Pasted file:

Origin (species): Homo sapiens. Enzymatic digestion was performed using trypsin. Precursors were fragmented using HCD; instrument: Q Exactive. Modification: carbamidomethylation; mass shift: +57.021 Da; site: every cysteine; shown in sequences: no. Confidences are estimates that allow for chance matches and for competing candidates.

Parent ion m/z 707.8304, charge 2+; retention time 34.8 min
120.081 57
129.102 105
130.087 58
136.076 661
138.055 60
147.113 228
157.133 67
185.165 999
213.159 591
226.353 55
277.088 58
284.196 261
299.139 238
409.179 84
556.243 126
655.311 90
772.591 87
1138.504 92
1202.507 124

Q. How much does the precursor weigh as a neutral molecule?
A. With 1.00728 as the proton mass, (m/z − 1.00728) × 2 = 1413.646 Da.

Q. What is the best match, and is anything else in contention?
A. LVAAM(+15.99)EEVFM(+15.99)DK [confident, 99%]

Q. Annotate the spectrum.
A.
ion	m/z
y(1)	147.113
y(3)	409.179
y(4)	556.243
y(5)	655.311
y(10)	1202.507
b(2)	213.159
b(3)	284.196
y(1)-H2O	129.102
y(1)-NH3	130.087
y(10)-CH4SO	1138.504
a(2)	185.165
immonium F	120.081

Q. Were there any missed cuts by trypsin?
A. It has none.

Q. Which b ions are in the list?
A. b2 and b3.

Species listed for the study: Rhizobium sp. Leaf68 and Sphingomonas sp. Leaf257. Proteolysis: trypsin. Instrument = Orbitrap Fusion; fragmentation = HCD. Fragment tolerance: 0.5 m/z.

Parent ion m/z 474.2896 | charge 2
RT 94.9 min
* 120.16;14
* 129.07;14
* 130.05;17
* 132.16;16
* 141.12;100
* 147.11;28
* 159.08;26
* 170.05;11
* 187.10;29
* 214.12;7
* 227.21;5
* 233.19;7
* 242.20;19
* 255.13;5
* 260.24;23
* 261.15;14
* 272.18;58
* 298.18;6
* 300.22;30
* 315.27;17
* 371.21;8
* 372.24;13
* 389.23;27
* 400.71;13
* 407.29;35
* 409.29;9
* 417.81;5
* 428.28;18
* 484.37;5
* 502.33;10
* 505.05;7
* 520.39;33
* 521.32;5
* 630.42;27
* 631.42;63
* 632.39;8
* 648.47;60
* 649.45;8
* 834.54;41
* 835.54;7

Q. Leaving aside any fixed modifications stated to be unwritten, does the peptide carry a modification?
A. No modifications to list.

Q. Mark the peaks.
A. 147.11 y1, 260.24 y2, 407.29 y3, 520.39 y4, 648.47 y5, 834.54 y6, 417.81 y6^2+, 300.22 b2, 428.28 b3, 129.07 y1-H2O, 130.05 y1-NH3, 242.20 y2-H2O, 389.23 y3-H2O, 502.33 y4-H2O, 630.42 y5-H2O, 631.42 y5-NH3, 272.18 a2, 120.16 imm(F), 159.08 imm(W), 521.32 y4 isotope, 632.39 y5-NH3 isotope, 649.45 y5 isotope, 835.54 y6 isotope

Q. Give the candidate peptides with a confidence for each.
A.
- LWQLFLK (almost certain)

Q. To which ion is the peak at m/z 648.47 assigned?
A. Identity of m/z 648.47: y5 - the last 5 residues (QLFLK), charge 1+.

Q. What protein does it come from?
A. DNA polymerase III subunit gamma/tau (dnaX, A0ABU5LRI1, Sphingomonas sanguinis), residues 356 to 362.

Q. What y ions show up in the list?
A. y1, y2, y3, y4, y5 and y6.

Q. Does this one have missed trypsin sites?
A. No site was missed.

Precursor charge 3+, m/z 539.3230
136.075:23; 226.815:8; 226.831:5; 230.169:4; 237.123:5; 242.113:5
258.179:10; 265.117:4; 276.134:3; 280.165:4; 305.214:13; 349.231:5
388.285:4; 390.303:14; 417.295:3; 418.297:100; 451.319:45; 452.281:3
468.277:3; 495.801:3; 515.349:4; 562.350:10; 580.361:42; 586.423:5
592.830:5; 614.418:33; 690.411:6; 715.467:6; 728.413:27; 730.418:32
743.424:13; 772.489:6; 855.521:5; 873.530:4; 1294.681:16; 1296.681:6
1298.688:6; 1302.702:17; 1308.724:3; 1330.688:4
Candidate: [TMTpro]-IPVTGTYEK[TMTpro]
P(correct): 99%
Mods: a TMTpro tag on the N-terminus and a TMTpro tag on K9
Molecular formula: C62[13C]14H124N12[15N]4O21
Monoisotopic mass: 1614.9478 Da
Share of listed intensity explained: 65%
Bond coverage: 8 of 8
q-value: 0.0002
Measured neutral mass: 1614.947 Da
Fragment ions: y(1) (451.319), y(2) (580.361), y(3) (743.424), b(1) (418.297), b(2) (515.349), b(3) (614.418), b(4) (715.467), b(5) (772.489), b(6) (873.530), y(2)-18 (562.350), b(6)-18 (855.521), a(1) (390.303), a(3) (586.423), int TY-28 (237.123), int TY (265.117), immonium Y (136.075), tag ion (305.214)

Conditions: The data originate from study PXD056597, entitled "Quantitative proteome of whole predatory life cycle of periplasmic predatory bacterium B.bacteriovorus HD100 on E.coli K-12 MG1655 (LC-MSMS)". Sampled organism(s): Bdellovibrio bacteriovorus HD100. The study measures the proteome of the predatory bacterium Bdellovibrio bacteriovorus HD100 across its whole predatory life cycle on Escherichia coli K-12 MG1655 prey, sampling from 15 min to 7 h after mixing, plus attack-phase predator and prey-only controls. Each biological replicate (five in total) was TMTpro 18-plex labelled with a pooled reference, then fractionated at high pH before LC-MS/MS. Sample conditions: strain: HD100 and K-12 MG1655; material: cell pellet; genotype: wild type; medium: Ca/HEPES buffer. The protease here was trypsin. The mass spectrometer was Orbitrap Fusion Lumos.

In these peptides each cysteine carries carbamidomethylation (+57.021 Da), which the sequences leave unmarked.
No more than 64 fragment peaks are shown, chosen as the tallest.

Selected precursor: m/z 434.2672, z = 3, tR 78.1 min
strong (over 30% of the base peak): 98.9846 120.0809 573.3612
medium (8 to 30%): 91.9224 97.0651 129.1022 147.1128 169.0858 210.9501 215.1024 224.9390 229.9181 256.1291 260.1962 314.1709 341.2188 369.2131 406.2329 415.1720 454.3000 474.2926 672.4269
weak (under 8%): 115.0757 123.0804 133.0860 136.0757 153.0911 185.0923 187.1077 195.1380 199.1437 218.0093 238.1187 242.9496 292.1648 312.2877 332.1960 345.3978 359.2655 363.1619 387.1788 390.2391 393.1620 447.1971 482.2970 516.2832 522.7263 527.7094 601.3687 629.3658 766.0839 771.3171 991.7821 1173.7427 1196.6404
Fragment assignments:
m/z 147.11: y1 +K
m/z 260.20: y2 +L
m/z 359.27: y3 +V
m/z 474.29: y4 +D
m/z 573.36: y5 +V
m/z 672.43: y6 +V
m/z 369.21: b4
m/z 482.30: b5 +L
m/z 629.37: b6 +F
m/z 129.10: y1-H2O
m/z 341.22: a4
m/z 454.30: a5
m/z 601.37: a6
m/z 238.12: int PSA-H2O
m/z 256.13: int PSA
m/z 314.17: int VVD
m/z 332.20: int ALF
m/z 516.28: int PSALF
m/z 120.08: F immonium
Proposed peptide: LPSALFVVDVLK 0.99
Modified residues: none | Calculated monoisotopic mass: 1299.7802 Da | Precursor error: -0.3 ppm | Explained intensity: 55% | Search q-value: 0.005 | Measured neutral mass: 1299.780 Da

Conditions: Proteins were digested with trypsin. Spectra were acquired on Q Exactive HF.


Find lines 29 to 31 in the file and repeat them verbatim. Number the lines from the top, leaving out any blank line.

y(1)	147.113
y(3)	409.179
y(4)	556.243